Linkspam, 9/20/13 Edition

Written by Natalie Luhrs

I'm a lifelong geek with a passion for books and social justice.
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September 20, 2013

In sixty million years aliens will know humans only by a fuzzy clip of a woman in an Axe commercial.

XKCD: Bee Orchid

And then there was a lot more discussion about the author/reviewer issue. If you’re suffering kerfuffle-fatigue, I recommend distracting yourself with these outtakes from Serenity. Or some restorative pork jelly. This list is by no means complete; I ran out of steam around Wednesday.

Authors are not an oppressed class. And neither are reviewers. This is a worthwhile and good discussion to have and one that must be had.

Which leads to this 5,000 word essay from Hal Duncan.

Here’s a quick list of some of what I thought was interesting and what I thought was problematic – because I don’t have the energy to pick this apart piece-by-piece. So: Not Definitive.

  • Interesting: the inversion of Renay’s thesis around the fourth wall; Duncan posits that it’s not so much that industry has been encroaching but that previously closed fan communities are opening up.
  • Interesting: the call for critics to be open to criticism of their interpretations–a call for mutuality. Which raises the question of how much overlap there is between criticism and reviewing–and what the audiences for each are.
  • Interesting: the idea that fan fiction in and of itself is a form of criticism and interpretation and that authors have a moral obligation to object to fetishistic or problematic uses of their characters and worlds in fan work. I’d also argue that the fan community has a moral obligation on this front as well.
  • Problematic: eliding all fan fic writers into a heterogeneous mass of white straight cis women.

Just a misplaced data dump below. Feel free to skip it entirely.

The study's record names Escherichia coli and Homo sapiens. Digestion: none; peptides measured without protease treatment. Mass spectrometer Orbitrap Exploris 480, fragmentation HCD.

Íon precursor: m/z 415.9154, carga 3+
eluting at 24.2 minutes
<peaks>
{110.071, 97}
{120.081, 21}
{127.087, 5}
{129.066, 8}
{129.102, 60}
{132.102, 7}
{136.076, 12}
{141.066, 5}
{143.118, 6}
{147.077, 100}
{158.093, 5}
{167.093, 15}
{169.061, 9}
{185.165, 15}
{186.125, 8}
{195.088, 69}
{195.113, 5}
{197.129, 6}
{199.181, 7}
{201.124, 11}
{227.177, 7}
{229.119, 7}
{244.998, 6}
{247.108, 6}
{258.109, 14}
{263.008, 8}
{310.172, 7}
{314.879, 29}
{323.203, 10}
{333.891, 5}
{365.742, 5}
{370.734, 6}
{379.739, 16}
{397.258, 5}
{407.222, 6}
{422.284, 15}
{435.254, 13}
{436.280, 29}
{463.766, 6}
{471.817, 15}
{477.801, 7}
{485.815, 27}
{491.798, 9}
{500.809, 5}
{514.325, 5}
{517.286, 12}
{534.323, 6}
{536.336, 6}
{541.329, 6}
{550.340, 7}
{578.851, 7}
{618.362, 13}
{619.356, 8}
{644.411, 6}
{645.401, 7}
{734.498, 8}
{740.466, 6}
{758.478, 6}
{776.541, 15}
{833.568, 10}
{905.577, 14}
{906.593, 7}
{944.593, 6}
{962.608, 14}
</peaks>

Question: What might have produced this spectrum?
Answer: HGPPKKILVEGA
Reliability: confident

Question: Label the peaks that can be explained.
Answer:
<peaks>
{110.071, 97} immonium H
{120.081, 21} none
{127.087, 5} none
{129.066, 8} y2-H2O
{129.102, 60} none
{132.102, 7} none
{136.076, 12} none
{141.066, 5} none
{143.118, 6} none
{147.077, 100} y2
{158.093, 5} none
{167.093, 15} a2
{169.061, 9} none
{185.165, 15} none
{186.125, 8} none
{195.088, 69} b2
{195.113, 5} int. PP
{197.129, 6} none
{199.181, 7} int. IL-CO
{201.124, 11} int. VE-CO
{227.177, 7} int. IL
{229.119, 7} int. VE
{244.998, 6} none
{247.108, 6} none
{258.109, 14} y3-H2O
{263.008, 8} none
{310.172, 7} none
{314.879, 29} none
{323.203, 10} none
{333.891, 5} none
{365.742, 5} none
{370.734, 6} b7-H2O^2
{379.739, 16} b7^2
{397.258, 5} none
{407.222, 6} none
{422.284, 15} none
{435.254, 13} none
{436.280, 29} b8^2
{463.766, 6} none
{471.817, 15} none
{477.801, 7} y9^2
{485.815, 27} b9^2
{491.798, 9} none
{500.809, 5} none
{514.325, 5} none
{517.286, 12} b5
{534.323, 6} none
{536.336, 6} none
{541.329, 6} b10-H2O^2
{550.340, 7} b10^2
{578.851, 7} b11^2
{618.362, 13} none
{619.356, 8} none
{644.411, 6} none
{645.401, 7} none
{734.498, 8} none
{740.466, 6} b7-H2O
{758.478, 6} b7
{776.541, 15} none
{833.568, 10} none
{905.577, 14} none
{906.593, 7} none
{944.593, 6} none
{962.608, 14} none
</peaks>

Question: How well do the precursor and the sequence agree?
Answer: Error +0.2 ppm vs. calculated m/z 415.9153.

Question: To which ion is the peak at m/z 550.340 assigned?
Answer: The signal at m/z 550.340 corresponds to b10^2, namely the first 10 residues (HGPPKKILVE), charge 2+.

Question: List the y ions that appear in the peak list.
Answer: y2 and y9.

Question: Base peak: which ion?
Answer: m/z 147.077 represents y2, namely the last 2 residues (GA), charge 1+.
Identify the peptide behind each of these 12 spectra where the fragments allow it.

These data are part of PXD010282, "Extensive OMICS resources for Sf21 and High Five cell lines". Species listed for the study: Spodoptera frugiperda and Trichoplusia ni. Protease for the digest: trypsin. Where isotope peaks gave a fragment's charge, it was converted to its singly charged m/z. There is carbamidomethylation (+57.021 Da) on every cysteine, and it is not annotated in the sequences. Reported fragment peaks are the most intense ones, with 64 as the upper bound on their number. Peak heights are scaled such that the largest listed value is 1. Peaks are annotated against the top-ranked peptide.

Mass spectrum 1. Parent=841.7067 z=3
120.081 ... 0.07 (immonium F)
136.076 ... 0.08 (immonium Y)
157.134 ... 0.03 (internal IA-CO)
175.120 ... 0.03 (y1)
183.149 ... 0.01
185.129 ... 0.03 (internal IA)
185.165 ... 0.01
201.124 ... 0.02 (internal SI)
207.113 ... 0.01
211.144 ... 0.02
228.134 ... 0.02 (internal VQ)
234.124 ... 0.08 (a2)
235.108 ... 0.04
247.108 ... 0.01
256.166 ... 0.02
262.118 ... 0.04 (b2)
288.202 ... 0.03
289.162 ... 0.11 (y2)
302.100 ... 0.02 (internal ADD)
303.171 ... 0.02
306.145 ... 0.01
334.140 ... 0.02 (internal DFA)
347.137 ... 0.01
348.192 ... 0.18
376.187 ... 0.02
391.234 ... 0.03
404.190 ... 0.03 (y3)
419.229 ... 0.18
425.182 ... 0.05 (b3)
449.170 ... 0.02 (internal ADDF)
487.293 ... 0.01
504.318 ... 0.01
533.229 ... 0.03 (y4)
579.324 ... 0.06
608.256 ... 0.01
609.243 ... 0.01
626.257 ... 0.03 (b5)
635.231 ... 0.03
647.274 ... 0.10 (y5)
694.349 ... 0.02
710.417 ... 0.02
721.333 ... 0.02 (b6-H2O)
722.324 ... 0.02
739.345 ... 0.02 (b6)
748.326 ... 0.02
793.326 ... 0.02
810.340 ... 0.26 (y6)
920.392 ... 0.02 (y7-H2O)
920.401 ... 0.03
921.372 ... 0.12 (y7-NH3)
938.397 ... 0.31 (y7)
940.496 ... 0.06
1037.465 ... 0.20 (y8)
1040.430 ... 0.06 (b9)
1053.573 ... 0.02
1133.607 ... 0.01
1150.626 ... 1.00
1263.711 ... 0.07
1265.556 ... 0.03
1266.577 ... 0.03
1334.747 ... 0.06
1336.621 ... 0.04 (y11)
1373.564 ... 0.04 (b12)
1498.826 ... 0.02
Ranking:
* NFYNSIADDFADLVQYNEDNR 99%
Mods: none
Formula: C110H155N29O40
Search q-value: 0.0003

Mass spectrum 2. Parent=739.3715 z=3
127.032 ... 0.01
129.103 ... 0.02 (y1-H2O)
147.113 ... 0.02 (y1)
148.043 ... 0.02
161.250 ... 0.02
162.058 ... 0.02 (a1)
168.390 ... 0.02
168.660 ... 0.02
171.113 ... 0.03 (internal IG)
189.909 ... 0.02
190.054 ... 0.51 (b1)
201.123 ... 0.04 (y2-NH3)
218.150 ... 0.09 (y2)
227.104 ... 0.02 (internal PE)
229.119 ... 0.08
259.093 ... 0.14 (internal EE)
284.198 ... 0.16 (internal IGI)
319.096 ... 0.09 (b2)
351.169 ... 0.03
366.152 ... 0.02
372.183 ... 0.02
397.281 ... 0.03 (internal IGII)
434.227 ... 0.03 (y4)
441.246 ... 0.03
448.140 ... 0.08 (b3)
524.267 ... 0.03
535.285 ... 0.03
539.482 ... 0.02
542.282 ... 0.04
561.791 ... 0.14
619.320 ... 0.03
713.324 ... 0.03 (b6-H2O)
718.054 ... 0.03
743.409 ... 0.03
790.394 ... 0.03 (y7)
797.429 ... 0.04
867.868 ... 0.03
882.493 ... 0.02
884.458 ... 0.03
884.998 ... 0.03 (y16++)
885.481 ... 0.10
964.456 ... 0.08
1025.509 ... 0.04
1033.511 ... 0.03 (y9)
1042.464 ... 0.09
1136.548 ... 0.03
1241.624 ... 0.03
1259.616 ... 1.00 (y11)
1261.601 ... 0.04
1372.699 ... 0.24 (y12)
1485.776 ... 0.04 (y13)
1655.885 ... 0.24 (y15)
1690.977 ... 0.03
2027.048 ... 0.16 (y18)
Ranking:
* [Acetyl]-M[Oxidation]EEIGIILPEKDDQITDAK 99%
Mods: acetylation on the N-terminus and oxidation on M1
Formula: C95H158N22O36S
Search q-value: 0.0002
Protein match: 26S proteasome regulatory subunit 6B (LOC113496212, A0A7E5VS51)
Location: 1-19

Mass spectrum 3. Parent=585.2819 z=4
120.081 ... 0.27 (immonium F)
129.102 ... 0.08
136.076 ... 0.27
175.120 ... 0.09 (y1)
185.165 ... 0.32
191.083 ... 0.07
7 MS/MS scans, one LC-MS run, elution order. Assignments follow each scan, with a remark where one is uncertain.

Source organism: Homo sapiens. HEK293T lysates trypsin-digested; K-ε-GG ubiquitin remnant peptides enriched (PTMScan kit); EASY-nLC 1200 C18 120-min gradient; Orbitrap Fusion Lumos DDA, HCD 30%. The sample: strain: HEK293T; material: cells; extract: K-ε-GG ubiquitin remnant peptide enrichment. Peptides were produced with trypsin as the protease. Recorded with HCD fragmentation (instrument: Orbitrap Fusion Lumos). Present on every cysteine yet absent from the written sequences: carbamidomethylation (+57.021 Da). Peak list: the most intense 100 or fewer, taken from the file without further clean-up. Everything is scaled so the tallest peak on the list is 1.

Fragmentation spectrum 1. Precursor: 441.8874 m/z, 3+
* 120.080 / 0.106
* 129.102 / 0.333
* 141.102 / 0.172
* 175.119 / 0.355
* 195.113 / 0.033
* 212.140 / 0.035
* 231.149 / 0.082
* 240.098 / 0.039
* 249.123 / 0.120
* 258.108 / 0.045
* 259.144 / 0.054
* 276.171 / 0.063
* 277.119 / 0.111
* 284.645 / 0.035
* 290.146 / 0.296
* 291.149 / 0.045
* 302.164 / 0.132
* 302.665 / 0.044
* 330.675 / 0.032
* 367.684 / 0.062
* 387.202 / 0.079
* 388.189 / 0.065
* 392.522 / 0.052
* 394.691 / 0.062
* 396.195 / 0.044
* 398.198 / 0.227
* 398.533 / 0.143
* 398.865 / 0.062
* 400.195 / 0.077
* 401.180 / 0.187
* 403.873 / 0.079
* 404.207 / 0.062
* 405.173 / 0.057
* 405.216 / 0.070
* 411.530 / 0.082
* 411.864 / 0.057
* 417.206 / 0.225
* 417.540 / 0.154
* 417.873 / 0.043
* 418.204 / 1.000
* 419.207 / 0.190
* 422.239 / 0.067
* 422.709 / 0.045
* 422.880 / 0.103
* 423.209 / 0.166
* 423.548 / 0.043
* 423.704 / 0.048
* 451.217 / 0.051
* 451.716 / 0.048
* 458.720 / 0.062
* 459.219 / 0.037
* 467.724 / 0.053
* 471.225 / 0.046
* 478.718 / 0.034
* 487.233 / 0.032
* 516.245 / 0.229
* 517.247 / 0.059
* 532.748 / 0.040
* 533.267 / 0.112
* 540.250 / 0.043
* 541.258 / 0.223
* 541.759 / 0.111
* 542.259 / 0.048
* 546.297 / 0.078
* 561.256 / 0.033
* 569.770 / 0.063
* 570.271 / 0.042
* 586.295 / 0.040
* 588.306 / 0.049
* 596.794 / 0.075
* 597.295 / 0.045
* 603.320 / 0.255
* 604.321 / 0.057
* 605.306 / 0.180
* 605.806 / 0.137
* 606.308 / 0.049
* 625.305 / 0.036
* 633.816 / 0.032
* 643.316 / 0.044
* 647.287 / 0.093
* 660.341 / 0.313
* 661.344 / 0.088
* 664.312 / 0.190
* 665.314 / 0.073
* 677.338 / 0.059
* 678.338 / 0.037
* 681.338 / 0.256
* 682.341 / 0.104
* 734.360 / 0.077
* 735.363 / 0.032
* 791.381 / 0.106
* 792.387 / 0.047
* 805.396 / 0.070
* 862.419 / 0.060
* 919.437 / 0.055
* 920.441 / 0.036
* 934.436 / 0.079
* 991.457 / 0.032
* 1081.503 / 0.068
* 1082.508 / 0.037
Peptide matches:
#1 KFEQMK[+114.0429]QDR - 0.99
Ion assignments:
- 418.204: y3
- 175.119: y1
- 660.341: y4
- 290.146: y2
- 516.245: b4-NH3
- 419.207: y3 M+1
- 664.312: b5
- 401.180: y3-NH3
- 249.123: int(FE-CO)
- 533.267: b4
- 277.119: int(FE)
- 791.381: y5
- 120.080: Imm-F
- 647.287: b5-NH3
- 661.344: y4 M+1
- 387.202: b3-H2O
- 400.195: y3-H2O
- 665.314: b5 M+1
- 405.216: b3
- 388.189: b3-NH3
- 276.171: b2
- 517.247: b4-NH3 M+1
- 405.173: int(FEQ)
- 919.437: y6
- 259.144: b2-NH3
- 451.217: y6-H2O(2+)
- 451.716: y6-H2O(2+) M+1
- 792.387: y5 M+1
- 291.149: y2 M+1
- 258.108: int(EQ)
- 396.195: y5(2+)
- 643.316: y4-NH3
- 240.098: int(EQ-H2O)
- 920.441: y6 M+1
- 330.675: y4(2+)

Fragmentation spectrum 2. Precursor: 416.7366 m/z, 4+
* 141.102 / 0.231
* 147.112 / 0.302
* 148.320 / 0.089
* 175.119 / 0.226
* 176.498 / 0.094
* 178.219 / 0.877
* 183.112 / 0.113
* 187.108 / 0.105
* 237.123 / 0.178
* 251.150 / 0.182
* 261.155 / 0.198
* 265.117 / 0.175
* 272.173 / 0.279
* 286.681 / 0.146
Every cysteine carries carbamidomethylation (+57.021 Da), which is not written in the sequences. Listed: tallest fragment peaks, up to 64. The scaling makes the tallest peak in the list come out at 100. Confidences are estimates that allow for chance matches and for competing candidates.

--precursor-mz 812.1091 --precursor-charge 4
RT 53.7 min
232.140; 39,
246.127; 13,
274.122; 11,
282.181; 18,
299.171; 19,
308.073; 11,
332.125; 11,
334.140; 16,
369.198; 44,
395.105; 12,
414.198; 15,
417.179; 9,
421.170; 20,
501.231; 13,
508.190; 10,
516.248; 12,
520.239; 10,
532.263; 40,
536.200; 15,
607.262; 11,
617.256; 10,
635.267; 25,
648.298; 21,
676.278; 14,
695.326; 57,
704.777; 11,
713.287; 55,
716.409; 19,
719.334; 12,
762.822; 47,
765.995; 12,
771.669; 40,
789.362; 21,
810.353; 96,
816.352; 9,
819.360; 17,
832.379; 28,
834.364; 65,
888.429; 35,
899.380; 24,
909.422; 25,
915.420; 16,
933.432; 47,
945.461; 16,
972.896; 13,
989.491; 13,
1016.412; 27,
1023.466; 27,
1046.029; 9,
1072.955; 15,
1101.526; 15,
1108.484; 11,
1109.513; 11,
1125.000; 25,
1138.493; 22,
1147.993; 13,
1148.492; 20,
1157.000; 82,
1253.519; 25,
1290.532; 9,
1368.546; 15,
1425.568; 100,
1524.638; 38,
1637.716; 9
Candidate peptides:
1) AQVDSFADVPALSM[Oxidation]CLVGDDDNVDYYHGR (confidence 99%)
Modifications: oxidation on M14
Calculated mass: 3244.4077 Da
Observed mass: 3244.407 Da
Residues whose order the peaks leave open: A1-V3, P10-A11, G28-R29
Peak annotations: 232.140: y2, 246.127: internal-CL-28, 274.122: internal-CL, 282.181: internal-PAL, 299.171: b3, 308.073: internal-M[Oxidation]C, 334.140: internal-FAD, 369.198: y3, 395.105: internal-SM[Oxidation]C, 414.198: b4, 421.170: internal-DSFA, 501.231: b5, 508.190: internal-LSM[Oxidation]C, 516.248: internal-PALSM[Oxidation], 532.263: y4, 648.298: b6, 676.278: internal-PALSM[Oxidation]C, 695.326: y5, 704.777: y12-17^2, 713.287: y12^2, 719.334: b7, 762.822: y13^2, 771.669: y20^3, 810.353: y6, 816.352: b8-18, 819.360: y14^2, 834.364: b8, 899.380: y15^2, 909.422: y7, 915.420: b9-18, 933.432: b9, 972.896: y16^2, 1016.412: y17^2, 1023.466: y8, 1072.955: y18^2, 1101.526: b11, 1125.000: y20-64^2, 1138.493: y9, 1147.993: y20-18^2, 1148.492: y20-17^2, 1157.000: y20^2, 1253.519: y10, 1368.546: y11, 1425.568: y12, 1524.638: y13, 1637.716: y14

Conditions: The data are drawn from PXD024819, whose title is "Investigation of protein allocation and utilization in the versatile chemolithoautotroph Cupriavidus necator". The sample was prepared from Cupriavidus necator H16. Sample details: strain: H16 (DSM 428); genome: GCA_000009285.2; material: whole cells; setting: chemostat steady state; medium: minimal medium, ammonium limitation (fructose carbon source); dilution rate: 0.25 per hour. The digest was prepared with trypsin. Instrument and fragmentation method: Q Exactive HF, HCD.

• Problematic: playing oppression olympics with dead gay kids.
  • Problematic: Duncan only cited white male SF critics. What about Brit Mandelo and Foz Meadows?
  • Interesting and problematic: Duncan’s two categories of blogs (personal vs. public) and the obligations of each to allow or not allow certain types of discourse while presuming that there are decisions around this which can de-legitimize the conversation on the part of the latter category. Not all book blogs are created equal–some are more personal spaces than others.

As noted, Duncan makes interesting points but they’re hard to get at due to his signature style and casual misogyny. This is not good writing if you’re trying to persuade people to your point of view; I think this subject called for a sparer and less hyperbolic approach. There’s also some structural issues–there are two main arguments (the inversion of Renay’s thesis and the fan fiction as crit/interpretation) that I think would have made for a stronger piece if they’d been reversed. Also the extended dog metaphor really, really, really did not work for me.

I still don’t think authors should enter into discussions of their work without a lot of thought beforehand or an explicit invitation. Before coming into any space as a newcomer, it’s important to get the lay of the land.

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7 Comments

  1. Andrea @ The Busy Bibliophile

    When I read your emails, I click the links that look interesting, then go back to the email and continue reading, Then, I go back and read the stories 1 at a time. Thanks to you, I currently have 19 browser tabs open, waiting to be read. And that doesn’t even count for the ones that lead to other articles. I feel so smart and wordly after I’m done with your links!

  2. Mely

    I was hoping you’d do a roundup of the author/reviewer thing, but afraid you were too disgusted by the mess to bother. So thank you for bothering. 🙂

  3. Natalie Luhrs

    @Andrea @ The Busy Bibliophile: That’s what my browser at home looks like all the time! And then it crashes and I’m sad (I compile the links into a master list using a browser extension, so luckily usually don’t lose anything).

    @Mely: You’re welcome! I want to make a website that says, “It has been ## days since the last SFF slapfight” because, yo, so tired of this nonsense. I’d like to go more than a week or two between arguments.

  4. jennygadget

    * blinks *

    That photo from The New Yorker article… what the hell was that?

  5. Selki

    Interesting Dredd-Austen and Chicano-Lonestarcon articles. I made it through the Duncan article and agree it had its points but would have been more persuasive w’out such length and problematic aspects.
    I just read some book where a char tells someone else “You are my Valmont” (I’ll always remember you) — Oh yeah, *The Emperor’s Agent* by Jo Graham, have you been reading her Napoleonic spy (on Napoleon’s side for once, not British) series?

  6. Selki

    Hey, I forgot to mention, I had come across the rat comic before, but not the article which gives a little more background and perspective on it. Thanks.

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